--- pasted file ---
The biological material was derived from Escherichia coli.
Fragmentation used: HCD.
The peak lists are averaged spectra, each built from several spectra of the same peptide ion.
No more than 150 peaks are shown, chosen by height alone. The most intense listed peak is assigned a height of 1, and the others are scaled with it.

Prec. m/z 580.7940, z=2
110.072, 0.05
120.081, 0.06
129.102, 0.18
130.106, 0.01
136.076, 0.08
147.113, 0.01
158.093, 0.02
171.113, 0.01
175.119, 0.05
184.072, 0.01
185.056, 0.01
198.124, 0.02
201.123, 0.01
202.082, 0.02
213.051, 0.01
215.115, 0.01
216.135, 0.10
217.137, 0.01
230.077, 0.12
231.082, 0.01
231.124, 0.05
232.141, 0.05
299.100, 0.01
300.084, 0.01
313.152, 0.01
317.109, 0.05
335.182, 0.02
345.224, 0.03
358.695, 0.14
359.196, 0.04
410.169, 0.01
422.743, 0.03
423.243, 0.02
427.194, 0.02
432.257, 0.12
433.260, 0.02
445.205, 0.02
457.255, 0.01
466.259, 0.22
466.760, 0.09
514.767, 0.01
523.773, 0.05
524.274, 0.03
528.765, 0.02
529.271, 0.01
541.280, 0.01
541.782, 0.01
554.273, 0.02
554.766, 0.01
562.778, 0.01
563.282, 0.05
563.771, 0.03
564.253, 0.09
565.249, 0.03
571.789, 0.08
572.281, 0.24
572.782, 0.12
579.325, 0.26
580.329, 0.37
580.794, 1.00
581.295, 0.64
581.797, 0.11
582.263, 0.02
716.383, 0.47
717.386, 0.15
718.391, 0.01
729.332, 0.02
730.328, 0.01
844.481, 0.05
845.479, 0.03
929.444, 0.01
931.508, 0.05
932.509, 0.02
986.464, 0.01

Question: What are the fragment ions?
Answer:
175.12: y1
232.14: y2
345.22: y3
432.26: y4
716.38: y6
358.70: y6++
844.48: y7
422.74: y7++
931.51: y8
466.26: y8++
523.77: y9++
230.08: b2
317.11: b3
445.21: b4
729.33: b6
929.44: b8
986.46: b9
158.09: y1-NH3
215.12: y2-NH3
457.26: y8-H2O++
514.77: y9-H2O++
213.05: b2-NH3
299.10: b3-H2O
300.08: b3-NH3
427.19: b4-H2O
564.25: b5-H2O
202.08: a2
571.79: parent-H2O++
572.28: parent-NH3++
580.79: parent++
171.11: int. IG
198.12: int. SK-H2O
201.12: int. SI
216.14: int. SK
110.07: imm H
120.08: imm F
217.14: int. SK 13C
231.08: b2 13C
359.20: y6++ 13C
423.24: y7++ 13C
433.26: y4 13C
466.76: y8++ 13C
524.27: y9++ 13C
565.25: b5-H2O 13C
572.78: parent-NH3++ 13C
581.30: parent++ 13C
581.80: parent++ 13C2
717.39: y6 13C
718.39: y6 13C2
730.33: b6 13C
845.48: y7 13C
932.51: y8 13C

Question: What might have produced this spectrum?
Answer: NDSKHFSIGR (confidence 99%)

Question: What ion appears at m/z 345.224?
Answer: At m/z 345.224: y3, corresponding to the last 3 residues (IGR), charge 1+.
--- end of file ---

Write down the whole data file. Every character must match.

The biological material was derived from Escherichia coli.
Fragmentation used: HCD.
The peak lists are averaged spectra, each built from several spectra of the same peptide ion.
No more than 150 peaks are shown, chosen by height alone. The most intense listed peak is assigned a height of 1, and the others are scaled with it.

Prec. m/z 580.7940, z=2
110.072, 0.05
120.081, 0.06
129.102, 0.18
130.106, 0.01
136.076, 0.08
147.113, 0.01
158.093, 0.02
171.113, 0.01
175.119, 0.05
184.072, 0.01
185.056, 0.01
198.124, 0.02
201.123, 0.01
202.082, 0.02
213.051, 0.01
215.115, 0.01
216.135, 0.10
217.137, 0.01
230.077, 0.12
231.082, 0.01
231.124, 0.05
232.141, 0.05
299.100, 0.01
300.084, 0.01
313.152, 0.01
317.109, 0.05
335.182, 0.02
345.224, 0.03
358.695, 0.14
359.196, 0.04
410.169, 0.01
422.743, 0.03
423.243, 0.02
427.194, 0.02
432.257, 0.12
433.260, 0.02
445.205, 0.02
457.255, 0.01
466.259, 0.22
466.760, 0.09
514.767, 0.01
523.773, 0.05
524.274, 0.03
528.765, 0.02
529.271, 0.01
541.280, 0.01
541.782, 0.01
554.273, 0.02
554.766, 0.01
562.778, 0.01
563.282, 0.05
563.771, 0.03
564.253, 0.09
565.249, 0.03
571.789, 0.08
572.281, 0.24
572.782, 0.12
579.325, 0.26
580.329, 0.37
580.794, 1.00
581.295, 0.64
581.797, 0.11
582.263, 0.02
716.383, 0.47
717.386, 0.15
718.391, 0.01
729.332, 0.02
730.328, 0.01
844.481, 0.05
845.479, 0.03
929.444, 0.01
931.508, 0.05
932.509, 0.02
986.464, 0.01

Question: What are the fragment ions?
Answer:
175.12: y1
232.14: y2
345.22: y3
432.26: y4
716.38: y6
358.70: y6++
844.48: y7
422.74: y7++
931.51: y8
466.26: y8++
523.77: y9++
230.08: b2
317.11: b3
445.21: b4
729.33: b6
929.44: b8
986.46: b9
158.09: y1-NH3
215.12: y2-NH3
457.26: y8-H2O++
514.77: y9-H2O++
213.05: b2-NH3
299.10: b3-H2O
300.08: b3-NH3
427.19: b4-H2O
564.25: b5-H2O
202.08: a2
571.79: parent-H2O++
572.28: parent-NH3++
580.79: parent++
171.11: int. IG
198.12: int. SK-H2O
201.12: int. SI
216.14: int. SK
110.07: imm H
120.08: imm F
217.14: int. SK 13C
231.08: b2 13C
359.20: y6++ 13C
423.24: y7++ 13C
433.26: y4 13C
466.76: y8++ 13C
524.27: y9++ 13C
565.25: b5-H2O 13C
572.78: parent-NH3++ 13C
581.30: parent++ 13C
581.80: parent++ 13C2
717.39: y6 13C
718.39: y6 13C2
730.33: b6 13C
845.48: y7 13C
932.51: y8 13C

Question: What might have produced this spectrum?
Answer: NDSKHFSIGR (confidence 99%)

Question: What ion appears at m/z 345.224?
Answer: At m/z 345.224: y3, corresponding to the last 3 residues (IGR), charge 1+.